When it’s about Dad, you know nothing comes easy. For a guy who spent a portion of every visit showing me where the keys to the safe were – in the baseboard heater, the old vacuum cleaner bag, tucked under the ironing board cover – he sure didn’t do anything to ease the transfer of his estate. When I asked him to just give me a key to the safe, he refused. Didn’t want it falling into the wrong hands. I live 3,000 miles away. Which wrong hands were going to steal the key, fly to New York, find his house, and break into his safe?
My Dad got his will from legalforms.com or whoever else peddles legal forms to unsuspecting octogenarians on the web. For a man who always claimed his browser was “broken,” he found a way to buy and print a will. Then, in all caps — he couldn’t work the shift key — he typed his name, my name, signed it and had it witnessed and notarized. If he’d stopped right there, it would have been easy to transfer his stuff to my name. But nothing is easy with my dad. He downloaded another form to establish a trust. The trust is another way to pass on money, and totally unnecessary. To use a trust, you must set your money up in trust accounts. Loosely translated, a trust is an account that requires your beneficiary to jump through more hoops than Shamu trying to get a fish. My father did all of this jockeying to avoid paying a lawyer to write his will and to eliminate the need for a lawyer when he died.
After my dad’s funeral, we spent a week working on financial matters and loose ends. After that, we dropped the kids off with their Yiaya in order to start the epic and nightmarish task of cleaning out my father’s house.
My husband took the basement and garage and I took the upstairs. In the garage, my dad had strung a board from the wall at ground level that groaned from the weight of all the crap he’d stored behind it. My husband found tools, pipes, brooms and every wooden handle to every shovel or rake my dad had ever owned. In addition to that, he found three lawnmowers and a nook with charcoal stored next to gas, next to brake fluid, next to matches, oil, cans of compressed gas, cleaning solvents, and old rags. “I can’t believe this place didn’t go up in flames,” he told me. I wished we were that lucky.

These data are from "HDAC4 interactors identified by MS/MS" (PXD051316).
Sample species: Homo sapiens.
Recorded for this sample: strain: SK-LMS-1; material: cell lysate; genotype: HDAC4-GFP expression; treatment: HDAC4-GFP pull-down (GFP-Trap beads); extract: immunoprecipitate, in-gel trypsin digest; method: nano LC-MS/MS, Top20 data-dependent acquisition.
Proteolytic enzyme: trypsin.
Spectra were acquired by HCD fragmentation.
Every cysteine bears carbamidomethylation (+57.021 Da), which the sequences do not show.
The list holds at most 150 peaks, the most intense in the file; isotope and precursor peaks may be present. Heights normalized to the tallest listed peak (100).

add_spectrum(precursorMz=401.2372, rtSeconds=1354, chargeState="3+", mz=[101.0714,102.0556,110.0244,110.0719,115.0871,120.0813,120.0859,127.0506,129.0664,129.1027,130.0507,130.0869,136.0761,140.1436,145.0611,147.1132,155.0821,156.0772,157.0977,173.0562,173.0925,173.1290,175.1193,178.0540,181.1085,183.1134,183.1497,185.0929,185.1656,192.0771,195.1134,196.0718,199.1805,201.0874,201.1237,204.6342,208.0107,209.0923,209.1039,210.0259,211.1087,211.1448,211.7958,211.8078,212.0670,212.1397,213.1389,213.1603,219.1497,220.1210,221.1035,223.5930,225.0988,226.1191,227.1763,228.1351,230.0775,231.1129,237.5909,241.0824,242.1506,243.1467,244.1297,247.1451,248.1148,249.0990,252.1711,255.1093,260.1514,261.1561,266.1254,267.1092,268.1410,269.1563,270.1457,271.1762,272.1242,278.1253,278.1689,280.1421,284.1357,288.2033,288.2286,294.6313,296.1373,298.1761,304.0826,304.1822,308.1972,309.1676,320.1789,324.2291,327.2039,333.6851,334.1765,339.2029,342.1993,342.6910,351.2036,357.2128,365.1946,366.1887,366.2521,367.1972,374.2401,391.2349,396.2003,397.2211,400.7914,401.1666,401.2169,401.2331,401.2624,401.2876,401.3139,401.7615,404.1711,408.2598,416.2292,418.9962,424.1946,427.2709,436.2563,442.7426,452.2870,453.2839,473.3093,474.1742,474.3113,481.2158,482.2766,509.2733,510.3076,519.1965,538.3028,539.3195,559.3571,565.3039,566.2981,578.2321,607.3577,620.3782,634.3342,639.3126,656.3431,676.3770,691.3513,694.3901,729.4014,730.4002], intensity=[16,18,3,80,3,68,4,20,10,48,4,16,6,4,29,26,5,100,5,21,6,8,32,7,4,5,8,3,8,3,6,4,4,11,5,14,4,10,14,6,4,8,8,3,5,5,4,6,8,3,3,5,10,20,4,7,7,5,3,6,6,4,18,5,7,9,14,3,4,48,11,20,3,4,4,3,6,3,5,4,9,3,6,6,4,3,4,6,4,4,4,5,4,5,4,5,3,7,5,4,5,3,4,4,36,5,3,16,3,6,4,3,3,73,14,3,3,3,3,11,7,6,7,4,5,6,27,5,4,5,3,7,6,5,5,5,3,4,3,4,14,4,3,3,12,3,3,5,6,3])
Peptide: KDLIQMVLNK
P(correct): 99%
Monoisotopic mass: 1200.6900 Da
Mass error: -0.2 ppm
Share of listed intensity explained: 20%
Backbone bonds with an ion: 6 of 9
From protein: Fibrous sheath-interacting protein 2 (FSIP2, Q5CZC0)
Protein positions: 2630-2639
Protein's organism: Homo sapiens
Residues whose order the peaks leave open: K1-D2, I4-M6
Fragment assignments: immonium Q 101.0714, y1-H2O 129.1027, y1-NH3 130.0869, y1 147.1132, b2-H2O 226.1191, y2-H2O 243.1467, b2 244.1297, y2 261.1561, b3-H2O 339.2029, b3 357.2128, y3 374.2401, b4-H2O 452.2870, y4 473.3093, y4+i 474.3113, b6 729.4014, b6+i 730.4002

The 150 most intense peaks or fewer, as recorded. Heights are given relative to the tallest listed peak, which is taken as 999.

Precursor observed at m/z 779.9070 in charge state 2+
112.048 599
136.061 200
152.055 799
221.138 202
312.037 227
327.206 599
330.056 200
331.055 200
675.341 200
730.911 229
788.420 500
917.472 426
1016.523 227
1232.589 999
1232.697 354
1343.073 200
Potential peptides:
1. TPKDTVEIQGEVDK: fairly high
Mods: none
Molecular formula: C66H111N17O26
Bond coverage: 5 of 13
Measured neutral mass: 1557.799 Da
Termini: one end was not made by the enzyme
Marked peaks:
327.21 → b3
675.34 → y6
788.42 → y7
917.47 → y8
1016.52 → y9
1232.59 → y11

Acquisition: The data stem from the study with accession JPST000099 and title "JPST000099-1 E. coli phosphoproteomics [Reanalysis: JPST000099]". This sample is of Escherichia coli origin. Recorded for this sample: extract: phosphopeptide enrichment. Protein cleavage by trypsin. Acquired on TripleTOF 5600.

On our first day back East, we went to the funeral home to make arrangements. The funeral was the next day but apparently you can wait until the last minute to go over the details. So we did. One of our tasks was to get Dad clothes to wear in the casket. After our meeting, we headed straight to his house to pick up a suit.
We had two keys. They were marked “Upper front door,” and “Lower front door” in masking tape. I watched the kids in the driveway. My husband tried “Upper front door.” Jiggled it. No luck. He tried “Lower front door.” Jiggled it. No luck.
The last we heard from my dad, he was in rehab for his leg, trying desperately to escape. The nurse called me three days after he’d checked in to tell me that he fell, sort of. She said he didn’t exactly fall, but he ended up on his knees next to his bed. “He’s been trying to escape since he got here,” she said. She explained that he’d tried to fly the coop so much that they’d put two tracking devices on him. One device went off if he got out of bed by himself and the other sounded an alarm if he got close to an exit. So basically my 84-year-old dad was on house arrest in this nursing home, making several attempts a day to escape.
He’d checked himself out of his last rehab before he could walk. I asked the nurse if he could sign out in his current partially demented state and she assured me that he couldn’t, so basically they had the right to restrain him. Good. It didn’t matter to him that the last time he’d escaped, he was crawling around his house, hardly eating or drinking, probably because he couldn’t reach much from the floor. (See “Dad’s latest accident — Fourth in a series: “There’s no place like home:) It didn’t matter that his visiting nurse had called an ambulance when she found him like that. He’d refused to go to the hospital. Once he’d gotten his full-time aide and recovered a little, he told me, “I may have messed myself up checking out before I could walk.” No duh??